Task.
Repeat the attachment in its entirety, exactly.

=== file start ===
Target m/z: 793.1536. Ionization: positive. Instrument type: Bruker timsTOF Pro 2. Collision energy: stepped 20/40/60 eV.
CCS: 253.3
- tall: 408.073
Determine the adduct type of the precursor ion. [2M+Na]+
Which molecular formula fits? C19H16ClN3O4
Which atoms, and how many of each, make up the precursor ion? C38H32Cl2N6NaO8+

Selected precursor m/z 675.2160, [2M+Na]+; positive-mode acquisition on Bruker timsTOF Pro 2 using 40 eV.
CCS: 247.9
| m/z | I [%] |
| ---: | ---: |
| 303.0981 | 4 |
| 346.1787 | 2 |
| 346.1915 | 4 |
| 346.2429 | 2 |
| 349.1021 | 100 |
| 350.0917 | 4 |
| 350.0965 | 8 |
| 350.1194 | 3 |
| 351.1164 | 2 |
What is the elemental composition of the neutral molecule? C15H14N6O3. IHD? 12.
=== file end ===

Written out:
Target m/z: 793.1536. Ionization: positive. Instrument type: Bruker timsTOF Pro 2. Collision energy: stepped 20/40/60 eV.
CCS: 253.3
- tall: 408.073
Determine the adduct type of the precursor ion. [2M+Na]+
Which molecular formula fits? C19H16ClN3O4
Which atoms, and how many of each, make up the precursor ion? C38H32Cl2N6NaO8+

Selected precursor m/z 675.2160, [2M+Na]+; positive-mode acquisition on Bruker timsTOF Pro 2 using 40 eV.
CCS: 247.9
| m/z | I [%] |
| ---: | ---: |
| 303.0981 | 4 |
| 346.1787 | 2 |
| 346.1915 | 4 |
| 346.2429 | 2 |
| 349.1021 | 100 |
| 350.0917 | 4 |
| 350.0965 | 8 |
| 350.1194 | 3 |
| 351.1164 | 2 |
What is the elemental composition of the neutral molecule? C15H14N6O3. IHD? 12.